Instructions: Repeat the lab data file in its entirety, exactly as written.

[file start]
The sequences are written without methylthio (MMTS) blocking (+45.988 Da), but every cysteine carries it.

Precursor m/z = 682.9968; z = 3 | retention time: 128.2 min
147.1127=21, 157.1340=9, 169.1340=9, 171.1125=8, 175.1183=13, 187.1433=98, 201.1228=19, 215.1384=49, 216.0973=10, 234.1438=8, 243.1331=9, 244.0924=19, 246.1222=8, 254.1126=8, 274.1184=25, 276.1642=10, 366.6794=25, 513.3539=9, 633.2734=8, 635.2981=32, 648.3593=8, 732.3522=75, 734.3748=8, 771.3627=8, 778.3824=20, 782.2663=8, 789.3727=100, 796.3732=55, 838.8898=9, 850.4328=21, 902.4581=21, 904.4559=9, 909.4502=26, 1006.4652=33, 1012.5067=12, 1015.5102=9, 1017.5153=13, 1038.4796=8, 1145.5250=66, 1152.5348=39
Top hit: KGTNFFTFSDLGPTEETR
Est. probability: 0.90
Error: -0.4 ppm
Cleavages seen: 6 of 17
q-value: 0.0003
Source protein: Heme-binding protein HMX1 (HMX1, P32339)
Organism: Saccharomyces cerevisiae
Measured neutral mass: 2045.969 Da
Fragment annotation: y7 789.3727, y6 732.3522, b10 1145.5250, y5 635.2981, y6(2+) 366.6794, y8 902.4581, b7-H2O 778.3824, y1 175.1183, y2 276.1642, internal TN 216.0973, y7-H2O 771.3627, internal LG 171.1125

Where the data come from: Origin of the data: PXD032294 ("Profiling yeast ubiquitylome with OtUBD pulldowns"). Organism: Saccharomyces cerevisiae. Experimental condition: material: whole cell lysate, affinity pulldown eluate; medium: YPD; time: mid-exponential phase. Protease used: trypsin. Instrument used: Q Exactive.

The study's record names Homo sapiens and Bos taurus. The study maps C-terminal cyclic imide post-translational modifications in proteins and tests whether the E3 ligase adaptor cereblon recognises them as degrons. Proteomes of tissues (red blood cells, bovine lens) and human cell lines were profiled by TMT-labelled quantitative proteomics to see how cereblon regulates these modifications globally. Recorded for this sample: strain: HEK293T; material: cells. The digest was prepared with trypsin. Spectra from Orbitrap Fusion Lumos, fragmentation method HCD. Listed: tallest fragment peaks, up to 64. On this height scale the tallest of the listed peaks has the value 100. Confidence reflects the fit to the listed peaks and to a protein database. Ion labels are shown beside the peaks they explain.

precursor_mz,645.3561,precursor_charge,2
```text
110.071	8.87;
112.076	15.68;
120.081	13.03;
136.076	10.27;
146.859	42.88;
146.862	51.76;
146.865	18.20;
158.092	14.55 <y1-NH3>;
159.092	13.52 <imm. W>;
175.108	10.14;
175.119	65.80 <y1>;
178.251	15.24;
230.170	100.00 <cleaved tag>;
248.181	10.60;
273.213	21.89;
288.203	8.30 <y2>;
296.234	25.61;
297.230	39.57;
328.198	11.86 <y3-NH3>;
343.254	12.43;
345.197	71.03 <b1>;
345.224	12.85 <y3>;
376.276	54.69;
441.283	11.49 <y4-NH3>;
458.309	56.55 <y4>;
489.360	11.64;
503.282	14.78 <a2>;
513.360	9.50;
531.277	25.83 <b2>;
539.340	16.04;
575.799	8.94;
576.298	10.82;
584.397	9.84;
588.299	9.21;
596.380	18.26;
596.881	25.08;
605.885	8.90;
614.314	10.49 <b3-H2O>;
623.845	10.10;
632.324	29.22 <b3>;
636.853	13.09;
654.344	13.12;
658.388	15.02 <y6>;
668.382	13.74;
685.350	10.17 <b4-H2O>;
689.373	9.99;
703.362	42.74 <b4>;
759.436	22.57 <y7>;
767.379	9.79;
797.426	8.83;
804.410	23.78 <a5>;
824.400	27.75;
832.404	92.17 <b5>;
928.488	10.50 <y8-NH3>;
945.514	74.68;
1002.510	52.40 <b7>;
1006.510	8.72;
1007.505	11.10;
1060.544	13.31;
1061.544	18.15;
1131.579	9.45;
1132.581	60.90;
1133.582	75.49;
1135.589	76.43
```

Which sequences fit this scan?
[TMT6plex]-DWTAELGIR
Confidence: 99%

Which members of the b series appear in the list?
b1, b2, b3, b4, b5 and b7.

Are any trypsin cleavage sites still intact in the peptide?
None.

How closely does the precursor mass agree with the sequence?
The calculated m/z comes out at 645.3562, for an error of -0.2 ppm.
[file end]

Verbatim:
The sequences are written without methylthio (MMTS) blocking (+45.988 Da), but every cysteine carries it.

Precursor m/z = 682.9968; z = 3 | retention time: 128.2 min
147.1127=21, 157.1340=9, 169.1340=9, 171.1125=8, 175.1183=13, 187.1433=98, 201.1228=19, 215.1384=49, 216.0973=10, 234.1438=8, 243.1331=9, 244.0924=19, 246.1222=8, 254.1126=8, 274.1184=25, 276.1642=10, 366.6794=25, 513.3539=9, 633.2734=8, 635.2981=32, 648.3593=8, 732.3522=75, 734.3748=8, 771.3627=8, 778.3824=20, 782.2663=8, 789.3727=100, 796.3732=55, 838.8898=9, 850.4328=21, 902.4581=21, 904.4559=9, 909.4502=26, 1006.4652=33, 1012.5067=12, 1015.5102=9, 1017.5153=13, 1038.4796=8, 1145.5250=66, 1152.5348=39
Top hit: KGTNFFTFSDLGPTEETR
Est. probability: 0.90
Error: -0.4 ppm
Cleavages seen: 6 of 17
q-value: 0.0003
Source protein: Heme-binding protein HMX1 (HMX1, P32339)
Organism: Saccharomyces cerevisiae
Measured neutral mass: 2045.969 Da
Fragment annotation: y7 789.3727, y6 732.3522, b10 1145.5250, y5 635.2981, y6(2+) 366.6794, y8 902.4581, b7-H2O 778.3824, y1 175.1183, y2 276.1642, internal TN 216.0973, y7-H2O 771.3627, internal LG 171.1125

Where the data come from: Origin of the data: PXD032294 ("Profiling yeast ubiquitylome with OtUBD pulldowns"). Organism: Saccharomyces cerevisiae. Experimental condition: material: whole cell lysate, affinity pulldown eluate; medium: YPD; time: mid-exponential phase. Protease used: trypsin. Instrument used: Q Exactive.

The study's record names Homo sapiens and Bos taurus. The study maps C-terminal cyclic imide post-translational modifications in proteins and tests whether the E3 ligase adaptor cereblon recognises them as degrons. Proteomes of tissues (red blood cells, bovine lens) and human cell lines were profiled by TMT-labelled quantitative proteomics to see how cereblon regulates these modifications globally. Recorded for this sample: strain: HEK293T; material: cells. The digest was prepared with trypsin. Spectra from Orbitrap Fusion Lumos, fragmentation method HCD. Listed: tallest fragment peaks, up to 64. On this height scale the tallest of the listed peaks has the value 100. Confidence reflects the fit to the listed peaks and to a protein database. Ion labels are shown beside the peaks they explain.

precursor_mz,645.3561,precursor_charge,2
```text
110.071	8.87;
112.076	15.68;
120.081	13.03;
136.076	10.27;
146.859	42.88;
146.862	51.76;
146.865	18.20;
158.092	14.55 <y1-NH3>;
159.092	13.52 <imm. W>;
175.108	10.14;
175.119	65.80 <y1>;
178.251	15.24;
230.170	100.00 <cleaved tag>;
248.181	10.60;
273.213	21.89;
288.203	8.30 <y2>;
296.234	25.61;
297.230	39.57;
328.198	11.86 <y3-NH3>;
343.254	12.43;
345.197	71.03 <b1>;
345.224	12.85 <y3>;
376.276	54.69;
441.283	11.49 <y4-NH3>;
458.309	56.55 <y4>;
489.360	11.64;
503.282	14.78 <a2>;
513.360	9.50;
531.277	25.83 <b2>;
539.340	16.04;
575.799	8.94;
576.298	10.82;
584.397	9.84;
588.299	9.21;
596.380	18.26;
596.881	25.08;
605.885	8.90;
614.314	10.49 <b3-H2O>;
623.845	10.10;
632.324	29.22 <b3>;
636.853	13.09;
654.344	13.12;
658.388	15.02 <y6>;
668.382	13.74;
685.350	10.17 <b4-H2O>;
689.373	9.99;
703.362	42.74 <b4>;
759.436	22.57 <y7>;
767.379	9.79;
797.426	8.83;
804.410	23.78 <a5>;
824.400	27.75;
832.404	92.17 <b5>;
928.488	10.50 <y8-NH3>;
945.514	74.68;
1002.510	52.40 <b7>;
1006.510	8.72;
1007.505	11.10;
1060.544	13.31;
1061.544	18.15;
1131.579	9.45;
1132.581	60.90;
1133.582	75.49;
1135.589	76.43
```

Which sequences fit this scan?
[TMT6plex]-DWTAELGIR
Confidence: 99%

Which members of the b series appear in the list?
b1, b2, b3, b4, b5 and b7.

Are any trypsin cleavage sites still intact in the peptide?
None.

How closely does the precursor mass agree with the sequence?
The calculated m/z comes out at 645.3562, for an error of -0.2 ppm.